History Channel’s Ulysses S. Grant Series Highlights Legacy of the General Who Won the Civil War

Joe Alblas/History Channel
Joe Alblas/History Channel

Leonardo DiCaprio has teamed with History Channel for a three-night miniseries meant to restore and highlight the legacy of Ulysses S. Grant, one of America’s greatest generals, presidents, and the man who won the Civil War.

The man who became the general President Abe Lincoln could not do without lived the second half of his life as one of America’s biggest celebrities. After winning the Civil War, Grant was elected twice as president — despite some vexing corruption in his administration — and after leaving office, he launched a whirlwind tour of Europe where the loftiest members of high society feted him. Grant ended his life dying of throat cancer, but before drawing his last breath, he was able to write a two-volume biography that became the top-selling book of its day. Grant died in 1885 as an American giant.

But in the 1900s, left-wing historians began chipping away at his sterling reputation, turning him into a taciturn brute, a drunk, and a butcher. By the 1950s, Grant was pretty much cast into the bottom of the heap of American personages.

That is something that the three-night series, Grant, hopes to reverse.

Watch below:

Ulysses Grant spent almost half his life failing to live up to his grand first name. But when he earned his middle initial by accident, his life began to take a new course ultimately forging him as one of America’s greatest military leaders.

Grant was born Ulysses Hiram Grant. But when he entered America’s premier military academy, West Point, a clerical error listed him as Ulysses S. Grant. He glommed onto the initial with gusto and dropped “Hiram” forever.

As U.S. Grant, the Illinoisan performed admirably during the War with Mexico in the 1840s. Indeed, he served with General Winfield Scott’s army, as did his future adversary, Robert E. Lee.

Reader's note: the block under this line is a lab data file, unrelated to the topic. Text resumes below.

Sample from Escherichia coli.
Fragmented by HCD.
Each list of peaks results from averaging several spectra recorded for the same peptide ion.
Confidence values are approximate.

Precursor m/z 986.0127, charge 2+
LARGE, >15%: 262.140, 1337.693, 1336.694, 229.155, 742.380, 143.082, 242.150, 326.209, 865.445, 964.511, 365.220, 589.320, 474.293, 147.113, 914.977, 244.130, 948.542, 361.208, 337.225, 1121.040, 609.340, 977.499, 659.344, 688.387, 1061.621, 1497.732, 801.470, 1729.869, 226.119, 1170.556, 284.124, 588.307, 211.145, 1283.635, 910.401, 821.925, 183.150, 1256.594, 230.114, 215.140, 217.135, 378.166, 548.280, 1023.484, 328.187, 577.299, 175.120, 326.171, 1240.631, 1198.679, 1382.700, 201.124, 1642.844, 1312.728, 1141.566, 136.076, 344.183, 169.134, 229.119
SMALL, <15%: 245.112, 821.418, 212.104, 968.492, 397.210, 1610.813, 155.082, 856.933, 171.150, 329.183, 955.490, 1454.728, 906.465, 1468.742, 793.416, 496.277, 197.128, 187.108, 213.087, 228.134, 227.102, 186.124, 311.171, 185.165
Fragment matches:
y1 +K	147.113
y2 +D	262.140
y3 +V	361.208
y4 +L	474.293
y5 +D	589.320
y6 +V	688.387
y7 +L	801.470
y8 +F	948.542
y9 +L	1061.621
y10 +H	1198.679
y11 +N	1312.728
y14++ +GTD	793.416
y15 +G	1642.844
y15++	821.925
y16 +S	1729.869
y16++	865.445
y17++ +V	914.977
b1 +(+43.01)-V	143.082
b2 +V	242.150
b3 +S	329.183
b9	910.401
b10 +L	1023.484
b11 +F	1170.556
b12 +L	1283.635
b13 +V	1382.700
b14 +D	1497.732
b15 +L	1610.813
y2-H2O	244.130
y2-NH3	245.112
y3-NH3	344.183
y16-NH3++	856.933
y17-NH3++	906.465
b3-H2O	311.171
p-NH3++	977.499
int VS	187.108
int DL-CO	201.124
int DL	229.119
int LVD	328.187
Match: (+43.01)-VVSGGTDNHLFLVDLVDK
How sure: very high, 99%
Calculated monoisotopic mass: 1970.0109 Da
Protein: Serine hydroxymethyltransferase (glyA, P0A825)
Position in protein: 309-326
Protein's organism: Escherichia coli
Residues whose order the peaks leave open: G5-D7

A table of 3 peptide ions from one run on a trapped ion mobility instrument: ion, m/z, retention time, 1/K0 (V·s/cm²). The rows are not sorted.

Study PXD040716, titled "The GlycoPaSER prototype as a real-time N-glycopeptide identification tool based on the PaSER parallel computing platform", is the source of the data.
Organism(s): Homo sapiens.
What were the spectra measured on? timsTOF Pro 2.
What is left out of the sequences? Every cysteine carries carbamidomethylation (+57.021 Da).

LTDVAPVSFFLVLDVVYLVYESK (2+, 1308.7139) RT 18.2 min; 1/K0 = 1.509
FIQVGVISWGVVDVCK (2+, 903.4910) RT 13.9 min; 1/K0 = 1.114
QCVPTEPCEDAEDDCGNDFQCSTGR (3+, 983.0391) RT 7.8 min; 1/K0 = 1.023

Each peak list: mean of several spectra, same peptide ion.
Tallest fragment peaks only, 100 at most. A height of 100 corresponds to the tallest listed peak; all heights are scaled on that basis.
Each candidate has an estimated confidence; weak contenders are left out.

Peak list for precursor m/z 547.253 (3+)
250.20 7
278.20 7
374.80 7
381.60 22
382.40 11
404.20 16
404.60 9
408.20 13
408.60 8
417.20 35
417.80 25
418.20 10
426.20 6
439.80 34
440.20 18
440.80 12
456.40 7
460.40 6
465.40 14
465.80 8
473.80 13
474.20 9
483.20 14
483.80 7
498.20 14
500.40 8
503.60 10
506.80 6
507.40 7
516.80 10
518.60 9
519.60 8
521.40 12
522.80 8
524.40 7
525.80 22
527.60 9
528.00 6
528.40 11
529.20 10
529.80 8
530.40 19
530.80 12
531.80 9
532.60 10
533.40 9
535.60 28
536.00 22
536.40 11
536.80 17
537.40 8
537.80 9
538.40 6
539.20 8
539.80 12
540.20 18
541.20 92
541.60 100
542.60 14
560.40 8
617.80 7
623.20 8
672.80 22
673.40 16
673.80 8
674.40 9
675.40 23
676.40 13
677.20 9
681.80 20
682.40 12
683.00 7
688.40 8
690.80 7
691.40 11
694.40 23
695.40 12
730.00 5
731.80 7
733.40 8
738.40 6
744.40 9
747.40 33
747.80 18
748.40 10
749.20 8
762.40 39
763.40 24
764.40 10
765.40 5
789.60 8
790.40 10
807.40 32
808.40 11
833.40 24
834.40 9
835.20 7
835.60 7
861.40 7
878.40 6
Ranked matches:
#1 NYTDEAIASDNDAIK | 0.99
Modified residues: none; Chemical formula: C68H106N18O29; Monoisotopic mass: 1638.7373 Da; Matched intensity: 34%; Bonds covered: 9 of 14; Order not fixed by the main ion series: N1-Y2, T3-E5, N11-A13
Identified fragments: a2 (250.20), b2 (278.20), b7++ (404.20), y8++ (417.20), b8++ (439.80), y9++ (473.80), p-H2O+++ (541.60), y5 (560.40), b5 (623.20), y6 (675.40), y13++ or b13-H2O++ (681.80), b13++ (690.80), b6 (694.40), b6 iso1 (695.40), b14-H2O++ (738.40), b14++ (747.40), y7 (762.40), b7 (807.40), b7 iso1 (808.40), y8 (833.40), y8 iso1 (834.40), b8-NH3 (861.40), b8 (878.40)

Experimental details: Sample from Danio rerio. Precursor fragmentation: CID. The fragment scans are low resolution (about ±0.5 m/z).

But when the war was over, Grant went right back to floundering, unable to make much headway in the several professions at which he tried his hand.

Grant was not an abolitionist activist, though he was no supporter of slavery. His father, Jesse, was loudly anti-slavery and a writer for the abolitionist newspaper, Castigator. Ulysses, however, did not explicitly follow his father’s path. In fact, he worked several farms for his slave-owning father-in-law. It was, however, well known that the future president opposed slavery, and even worked side-by-side with those slaves. His father-in-law also gifted Grant a slave, a man named William Jones, but the future general freed Jones before a year’s time. Tellingly, Grant neglected the more common practice of requiring his slave to work outside the owner’s home to earn money to buy his freedom. Grant simply freed Jones without demanding any payment.

But when war loomed, Grant knew that slavery had to be the federal army’s primary target. To defeat the South, slavery had to be destroyed.

During the war, Grant came out in favor of arming blacks and putting them in Union blue.

“By arming the negro, we have added a powerful ally. They will make good soldiers, and taking them from the enemy weaken him in the same proportion they strengthen us. I am therefore most decidedly in favor of pushing this policy to the enlistment of a force sufficient to hold all the South falls into our hands and to aid in capturing more,” he wrote Lincoln in 1963.

The three-night docuseries on History is set to focus on Grant’s military triumphs, his dogged tactics, his steely-eyed leadership, and the clear goals he presented to President Lincoln as the only way to defeat the South.

Even in his day, Grant’s detractors painted him as a shiftless drunkard. But President Lincoln became Grant’s biggest supporter, once saying he could not do without the general. “I can’t spare this man; he fights!” Lincoln said.

Grant’s opponent, Robert E. Lee, also understood the nature of the federal army’s greatest leader.

“We must destroy this army of Grant’s before he gets to the James River,” Lee told his generals in 1864. “If he gets there, it will become a siege, and then it will be a mere question of time.” That was in June of 1864. Lee’s army was utterly defeated only ten months later.

After the war, Grant was twice elected president and led a campaign of destruction against the Ku Klux Klan’s growing might as white southerners rose to oppose the integration of blacks into society. To facilitate that, Grant oversaw the creation of the Department of Justice, which he used to prosecute the Klan.

Grant was also an open champion of the Fifteenth Amendment, which grants black Americans the right to vote. He also happily signed into law the 1875 Civil Rights Act outlawing racial discrimination in public accommodations.

Consequently, Grant was one of America’s greatest heroes until the early 1900s when leftist “historians” such as socialist Charles Beard and his acolytes began re-writing American history and re-casting our early heroes as selfish, money-grubbing, haters of minorities. Grant’s star sunk with only a brief rise when the popular books by Civil War writer Bruce Catton emerged in the 1950s and 60s.

The six-hour miniseries, produced by Leonardo DiCaprio and historian Ron Chernow, premieres on Monday, Memorial Day, May 25 on The History Channel.

Follow Warner Todd Huston on Facebook at: facebook.com/Warner.Todd.Huston.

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